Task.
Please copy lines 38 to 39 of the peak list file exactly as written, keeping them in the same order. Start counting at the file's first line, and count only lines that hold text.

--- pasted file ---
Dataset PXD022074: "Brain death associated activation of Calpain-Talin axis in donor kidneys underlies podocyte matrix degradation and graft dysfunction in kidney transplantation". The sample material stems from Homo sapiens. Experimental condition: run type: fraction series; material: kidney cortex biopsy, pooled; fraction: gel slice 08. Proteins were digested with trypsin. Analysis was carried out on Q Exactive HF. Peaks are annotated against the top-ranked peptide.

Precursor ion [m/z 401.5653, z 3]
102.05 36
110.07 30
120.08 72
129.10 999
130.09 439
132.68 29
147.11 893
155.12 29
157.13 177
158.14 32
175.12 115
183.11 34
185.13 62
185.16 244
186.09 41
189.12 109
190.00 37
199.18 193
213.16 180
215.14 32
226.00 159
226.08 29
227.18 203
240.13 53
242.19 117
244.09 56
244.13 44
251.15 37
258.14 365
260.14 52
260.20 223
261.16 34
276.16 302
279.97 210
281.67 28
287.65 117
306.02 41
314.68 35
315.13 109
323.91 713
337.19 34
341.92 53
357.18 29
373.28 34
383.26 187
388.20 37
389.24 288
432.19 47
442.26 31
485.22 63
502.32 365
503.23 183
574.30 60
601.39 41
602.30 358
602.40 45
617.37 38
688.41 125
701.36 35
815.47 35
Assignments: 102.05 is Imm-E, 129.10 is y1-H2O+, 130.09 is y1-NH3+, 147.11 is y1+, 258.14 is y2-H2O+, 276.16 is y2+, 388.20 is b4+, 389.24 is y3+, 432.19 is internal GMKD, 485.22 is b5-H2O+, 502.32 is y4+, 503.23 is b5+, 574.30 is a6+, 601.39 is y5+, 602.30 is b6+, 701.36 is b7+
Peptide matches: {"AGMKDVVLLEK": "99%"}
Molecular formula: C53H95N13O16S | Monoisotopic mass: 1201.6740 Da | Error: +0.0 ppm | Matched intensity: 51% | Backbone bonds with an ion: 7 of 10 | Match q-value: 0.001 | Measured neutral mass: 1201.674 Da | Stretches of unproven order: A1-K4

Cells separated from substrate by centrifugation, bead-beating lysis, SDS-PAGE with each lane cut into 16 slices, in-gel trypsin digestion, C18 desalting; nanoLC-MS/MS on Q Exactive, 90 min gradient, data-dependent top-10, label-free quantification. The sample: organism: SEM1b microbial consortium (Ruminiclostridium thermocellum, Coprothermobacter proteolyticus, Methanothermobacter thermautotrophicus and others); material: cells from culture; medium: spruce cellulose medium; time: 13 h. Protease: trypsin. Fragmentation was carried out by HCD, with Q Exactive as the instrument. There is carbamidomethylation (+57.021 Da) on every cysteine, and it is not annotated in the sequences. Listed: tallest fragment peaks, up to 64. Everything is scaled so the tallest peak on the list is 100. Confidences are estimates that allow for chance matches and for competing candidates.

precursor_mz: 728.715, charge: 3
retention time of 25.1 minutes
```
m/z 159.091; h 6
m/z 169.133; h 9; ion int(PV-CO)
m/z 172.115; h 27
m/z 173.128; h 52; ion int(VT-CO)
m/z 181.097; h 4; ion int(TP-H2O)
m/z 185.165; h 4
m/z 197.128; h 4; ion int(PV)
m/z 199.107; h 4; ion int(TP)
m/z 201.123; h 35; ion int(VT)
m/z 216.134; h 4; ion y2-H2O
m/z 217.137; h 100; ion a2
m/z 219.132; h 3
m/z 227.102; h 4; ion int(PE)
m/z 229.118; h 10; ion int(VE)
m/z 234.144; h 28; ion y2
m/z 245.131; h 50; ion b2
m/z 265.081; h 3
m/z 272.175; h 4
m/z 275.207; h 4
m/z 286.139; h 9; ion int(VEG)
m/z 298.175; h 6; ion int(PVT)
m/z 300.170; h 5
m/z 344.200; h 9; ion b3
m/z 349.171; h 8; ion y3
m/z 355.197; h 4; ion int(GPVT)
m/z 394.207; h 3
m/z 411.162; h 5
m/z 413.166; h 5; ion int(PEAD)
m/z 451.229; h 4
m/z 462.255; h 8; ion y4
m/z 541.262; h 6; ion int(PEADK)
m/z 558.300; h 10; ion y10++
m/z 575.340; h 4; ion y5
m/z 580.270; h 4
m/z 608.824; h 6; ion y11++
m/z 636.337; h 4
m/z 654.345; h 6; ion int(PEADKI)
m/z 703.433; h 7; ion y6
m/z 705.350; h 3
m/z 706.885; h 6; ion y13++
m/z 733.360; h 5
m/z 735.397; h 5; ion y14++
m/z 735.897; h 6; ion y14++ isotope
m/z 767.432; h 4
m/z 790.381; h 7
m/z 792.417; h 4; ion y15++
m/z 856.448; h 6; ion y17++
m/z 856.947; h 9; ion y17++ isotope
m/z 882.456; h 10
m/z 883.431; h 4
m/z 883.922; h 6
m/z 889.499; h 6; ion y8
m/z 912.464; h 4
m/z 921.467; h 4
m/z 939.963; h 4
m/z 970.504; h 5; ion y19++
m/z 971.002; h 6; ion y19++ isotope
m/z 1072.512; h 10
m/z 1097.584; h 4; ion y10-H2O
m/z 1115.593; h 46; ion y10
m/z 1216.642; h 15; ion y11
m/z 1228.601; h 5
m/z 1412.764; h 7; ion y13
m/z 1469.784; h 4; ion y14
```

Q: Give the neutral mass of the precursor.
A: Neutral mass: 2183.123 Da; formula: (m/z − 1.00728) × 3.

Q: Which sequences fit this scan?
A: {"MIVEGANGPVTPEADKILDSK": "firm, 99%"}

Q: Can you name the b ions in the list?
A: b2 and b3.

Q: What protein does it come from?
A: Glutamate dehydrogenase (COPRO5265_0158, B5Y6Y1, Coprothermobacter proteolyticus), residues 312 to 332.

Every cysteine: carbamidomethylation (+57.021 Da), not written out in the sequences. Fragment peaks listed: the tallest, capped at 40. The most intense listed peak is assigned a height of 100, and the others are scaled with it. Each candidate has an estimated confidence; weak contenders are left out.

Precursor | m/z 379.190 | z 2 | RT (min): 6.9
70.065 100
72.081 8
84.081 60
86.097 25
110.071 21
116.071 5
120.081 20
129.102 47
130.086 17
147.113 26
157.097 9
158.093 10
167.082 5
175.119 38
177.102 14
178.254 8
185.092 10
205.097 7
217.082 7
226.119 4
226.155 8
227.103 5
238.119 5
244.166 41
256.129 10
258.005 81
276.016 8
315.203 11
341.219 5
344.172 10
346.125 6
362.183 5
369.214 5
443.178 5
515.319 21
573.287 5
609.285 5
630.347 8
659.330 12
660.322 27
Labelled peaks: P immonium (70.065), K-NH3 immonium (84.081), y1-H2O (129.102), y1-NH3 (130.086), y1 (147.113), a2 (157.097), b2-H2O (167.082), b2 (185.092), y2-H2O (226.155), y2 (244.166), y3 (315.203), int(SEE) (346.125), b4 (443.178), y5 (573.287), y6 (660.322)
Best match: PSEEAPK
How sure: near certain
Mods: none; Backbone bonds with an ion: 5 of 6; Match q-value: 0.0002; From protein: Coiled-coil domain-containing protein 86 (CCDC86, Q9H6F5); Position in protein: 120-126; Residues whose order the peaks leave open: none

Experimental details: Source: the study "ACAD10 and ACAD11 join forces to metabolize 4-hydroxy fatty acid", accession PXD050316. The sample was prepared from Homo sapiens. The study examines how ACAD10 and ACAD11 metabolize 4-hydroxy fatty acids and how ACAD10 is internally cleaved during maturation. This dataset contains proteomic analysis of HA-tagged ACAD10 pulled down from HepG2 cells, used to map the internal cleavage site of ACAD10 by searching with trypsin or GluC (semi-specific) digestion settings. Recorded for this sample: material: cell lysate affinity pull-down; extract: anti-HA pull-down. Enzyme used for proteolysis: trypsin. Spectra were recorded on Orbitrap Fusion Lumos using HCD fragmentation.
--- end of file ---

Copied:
287.65 117
306.02 41